Mental illness affects millions around the world every day. Depending on your diagnosis, you may need more medication, a medication change, or a new diagnosis entirely. However, doctors and the other staff on your treatment team won’t be able to help without all the right information. Keep reading to learn how to talk to your counselors about your mental illness.
Discuss your symptoms for clarity
For every mental illness, there are symptoms that will affect different people in different ways. Discuss your symptoms with your treatment team because people in your support system need to be aware of how your health has changed. Sometimes, prescribed medications may need to be adjusted, while other times, your health care professional or counselor will recommend lifestyle changes.
To get the maximum benefit from counseling, you should try and meet with a counselor or therapist at least once every other week when you’re starting out. Meeting with a counselor regularly ensures all important information is available and everyone is on the same page. The more you can communicate your symptoms, the better others can diagnose, learn about your illness, or prepare you for how to overcome your illness going forward.
Write down what you want to talk about
Studies show you can retain information better when you write it down. Being able to do this is crucial, as doctor’s visits are limited and you may have to wait weeks or longer to get another appointment. You don’t want to spend too much time in a doctor’s office trying to figure out what to say. Get in the habit of keeping a recovery log or recovery action plan so you can pinpoint the information that needs to be shared quickly. At times, you’ll find that writing down what you want to say will present more time to discuss other relevant issues. In the end, you shouldn’t feel like you’re wasting a doctor’s time when you’re simply trying to make sure everything is covered.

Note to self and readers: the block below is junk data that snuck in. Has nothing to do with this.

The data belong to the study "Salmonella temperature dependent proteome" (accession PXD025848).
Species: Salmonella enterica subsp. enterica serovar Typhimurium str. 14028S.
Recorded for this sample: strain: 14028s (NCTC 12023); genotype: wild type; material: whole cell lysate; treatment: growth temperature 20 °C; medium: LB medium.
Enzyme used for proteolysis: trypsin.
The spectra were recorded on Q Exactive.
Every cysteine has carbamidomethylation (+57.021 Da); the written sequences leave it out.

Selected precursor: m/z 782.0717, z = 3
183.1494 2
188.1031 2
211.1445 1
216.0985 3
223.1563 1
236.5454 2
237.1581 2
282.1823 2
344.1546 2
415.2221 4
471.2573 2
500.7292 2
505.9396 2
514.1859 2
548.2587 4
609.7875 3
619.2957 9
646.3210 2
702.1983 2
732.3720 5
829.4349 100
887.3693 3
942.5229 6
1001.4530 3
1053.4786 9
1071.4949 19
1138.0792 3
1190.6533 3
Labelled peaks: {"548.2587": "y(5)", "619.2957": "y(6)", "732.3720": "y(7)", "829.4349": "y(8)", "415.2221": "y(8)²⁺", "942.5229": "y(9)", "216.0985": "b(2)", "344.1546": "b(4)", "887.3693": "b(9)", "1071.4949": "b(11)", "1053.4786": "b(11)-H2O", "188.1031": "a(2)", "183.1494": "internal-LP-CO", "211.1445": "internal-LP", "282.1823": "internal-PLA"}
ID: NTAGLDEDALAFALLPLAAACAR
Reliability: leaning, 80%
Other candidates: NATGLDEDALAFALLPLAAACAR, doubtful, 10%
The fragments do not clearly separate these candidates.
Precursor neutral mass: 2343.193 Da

Share details about your medical and mental health history
The information you need to share includes hospital admission and discharge dates, previous medications taken, the names of your previous and current diagnoses, and other background details that will help your treatment team decide what’s best for your care. Other pertinent information to consider sharing with your treatment team is specific incidences of trauma, as well as surgery, prior medical illnesses, and allergies to any medication. Your treatment team will need to put together a full medical profile to understand your illness.
Some patients might hesitate to share all of this information because they don’t want to be vulnerable. That’s understandable since trust issues arising in mental health and substance abuse treatment are common. Still, you can lose a lot of time if your counselors don’t have all the facts and assign you a treatment plan that doesn’t take into consideration what’s most important. Tell your counselors as much as you can about your prior mental health history. The more you can communicate your symptoms, the better others can help you overcome your illness going forward.
While drug rehab in Los Angeles and other cities is worth the time and effort, your mental illness may change over time, meaning a new diagnosis is needed, or a separate treatment plan entirely. The same way you discussed your medical history is the same way you should talk about new and present information, especially if it’s been updated. In the end, you can see that talking about your mental illness is an important part of drug rehab.